Ashley Kierkiewicz: Not often enough. But we do have folks in the county government that serve as well. So we have these things called board meetings for real in the water.

David Martin: This is the only do is in Hawaii. Tell me about a board meeting.

Ashley Kierkiewicz: Board meeting where we all paddle out together and sometimes we’re talking story about work. But mostly it’s just, you know, let off some steam. There’s a lot of pressure that we are facing as county government, as you know.

David Martin: So it’s just pressure of the competition.

Ashley Kierkiewicz: Absolutely. I like those boys in the dust. Do you? I do.

David Martin: All right. Well, you’ve been doing your whole life, so I want to just talk to you a little bit about government and about what government means to you and what people should know about government. So what is good government to you?

Ashley Kierkiewicz: My definition of good government is when our policymakers, our legislators are working in partnership with communities. Community members have a seat at the table and elected officials are actually listening and working with community members to solve issues. Everybody I think, has an a contribution to make in building and sustaining our communities.

David Martin: How do the people that you serve, how do they know and not just you serve and anywhere in the country? How do they know if they’re actually getting good, effective government?

Ashley Kierkiewicz: I’ll give you an example. So our office works with the Callaway Recovery Team. I don’t think I mentioned this to you, but I represent the district that was inundated by lava in 2018 and we thought we have to do things differently. There’s no trust. There’s a history of broken trust in our community. And so we went after the USDA Rural Placemaking Innovation Challenge, our pit grant.

We’re one of 13 communities across the country that were selected. And our demonstration is can community and government work together? We developed this beautiful Recovery and resilience plan, $1.8 million plan, and this particular grant is helping us to work in partnership with community members to take action on that plan. And it’s working. We have been implementing this scrap for over a year.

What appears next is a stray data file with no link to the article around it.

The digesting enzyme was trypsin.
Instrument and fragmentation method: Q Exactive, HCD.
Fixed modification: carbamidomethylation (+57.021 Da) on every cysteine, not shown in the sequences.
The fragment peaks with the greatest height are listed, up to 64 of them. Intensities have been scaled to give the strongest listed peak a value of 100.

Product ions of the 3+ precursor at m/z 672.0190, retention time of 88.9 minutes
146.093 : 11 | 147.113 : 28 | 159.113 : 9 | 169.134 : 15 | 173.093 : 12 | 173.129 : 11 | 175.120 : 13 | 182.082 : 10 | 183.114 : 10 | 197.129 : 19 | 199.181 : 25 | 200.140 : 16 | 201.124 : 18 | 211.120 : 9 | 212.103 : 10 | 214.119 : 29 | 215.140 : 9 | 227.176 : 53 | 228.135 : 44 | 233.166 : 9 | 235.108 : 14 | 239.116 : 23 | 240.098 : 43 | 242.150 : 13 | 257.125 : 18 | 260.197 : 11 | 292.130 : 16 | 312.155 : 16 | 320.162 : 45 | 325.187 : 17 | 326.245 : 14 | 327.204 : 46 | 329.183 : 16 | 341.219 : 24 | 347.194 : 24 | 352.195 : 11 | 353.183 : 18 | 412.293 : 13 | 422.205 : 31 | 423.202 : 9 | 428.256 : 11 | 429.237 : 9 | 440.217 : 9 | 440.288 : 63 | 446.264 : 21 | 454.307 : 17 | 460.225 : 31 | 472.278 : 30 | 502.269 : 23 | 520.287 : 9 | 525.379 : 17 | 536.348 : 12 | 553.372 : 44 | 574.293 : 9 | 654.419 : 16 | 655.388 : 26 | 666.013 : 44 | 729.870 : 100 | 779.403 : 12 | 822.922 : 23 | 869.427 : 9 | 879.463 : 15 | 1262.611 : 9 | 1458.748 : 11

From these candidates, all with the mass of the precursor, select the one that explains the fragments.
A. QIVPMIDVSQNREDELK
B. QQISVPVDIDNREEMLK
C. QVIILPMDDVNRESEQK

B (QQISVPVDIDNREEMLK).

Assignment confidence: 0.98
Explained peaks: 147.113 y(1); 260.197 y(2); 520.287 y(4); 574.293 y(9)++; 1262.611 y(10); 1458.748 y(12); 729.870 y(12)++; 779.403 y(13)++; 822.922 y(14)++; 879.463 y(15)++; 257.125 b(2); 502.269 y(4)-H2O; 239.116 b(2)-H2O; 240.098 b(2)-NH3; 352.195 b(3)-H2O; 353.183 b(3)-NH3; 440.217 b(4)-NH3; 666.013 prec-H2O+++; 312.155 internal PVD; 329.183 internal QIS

More and more people are coming to our events, signing up for these resilience committees and they’re committed to taking action.

David Martin: And what do the people in the community like when they come to these meetings? What’s what’s their reaction?

Ashley Kierkiewicz: They are, I think, really impressed that so many members of county government are showing up on a regular basis and being very transparent about information. That’s something that I really expect of our directors is even if we have bad news to deliver, deliver it. Let’s be honest. Let’s not hide anything. Let’s give everybody the right trust. That way we at least know and can make the best available decisions based on what we’re hearing.

David Martin: So just tell me. Yeah, don’t sugarcoat it.

Ashley Kierkiewicz: Don’t sugarcoat it. Don’t lie to me. Right. That’s the other thing, too. We do not I don’t like I don’t like to tolerate lies.

David Martin: There is certainly a perception in America right now that all politicians lie. You know, this guy lies more than the other. How do you combat that?

Ashley Kierkiewicz: How do I. I just show up. I’m who I am. I’m one of the people. You know, I. I make sure that I am always in constant connection, communication with my community. And so there’s there’s trust there. There’s absolutely trust there. I will take the administration on if I have to, because that’s what the people need. They need a champion.

They need someone to be elevating their issues and being their voice. And so I make sure to deliver the truth.

David Martin: How do you know? What’s your personal yardstick for knowing if you’ve been effective, if you’ve been providing good leadership, good role models, and ultimately good government being reelected?

Ashley Kierkiewicz: So here I mean, for the county, right, we are limited to eight years, and so we’re up for reelection again this year.

David Martin: How long have you served?

Ashley Kierkiewicz: I’m actually this is my fourth year of doing this. And so I’m up for my third term. And I have folks that are coming up to me all the time saying, we need you, we need you there. I will do everything I can to support you to make sure that you are continuing to be our public servant.

David Martin: Other than being reelected. Yeah. Is there anything that you look for day to day, week to week? You know, over time, over the year so that, you know, you’ve done a good job and then you you can explain to the people how you’ve done your job.